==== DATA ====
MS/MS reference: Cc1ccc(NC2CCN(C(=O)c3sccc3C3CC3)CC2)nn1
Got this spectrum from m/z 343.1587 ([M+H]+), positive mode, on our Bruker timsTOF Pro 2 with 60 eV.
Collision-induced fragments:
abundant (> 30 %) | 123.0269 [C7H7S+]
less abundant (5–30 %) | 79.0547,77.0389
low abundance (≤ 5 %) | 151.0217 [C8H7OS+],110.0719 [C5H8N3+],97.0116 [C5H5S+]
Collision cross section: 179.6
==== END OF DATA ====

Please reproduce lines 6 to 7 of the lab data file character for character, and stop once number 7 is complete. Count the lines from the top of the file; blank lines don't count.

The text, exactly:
low abundance (≤ 5 %) | 151.0217 [C8H7OS+],110.0719 [C5H8N3+],97.0116 [C5H5S+]
Collision cross section: 179.6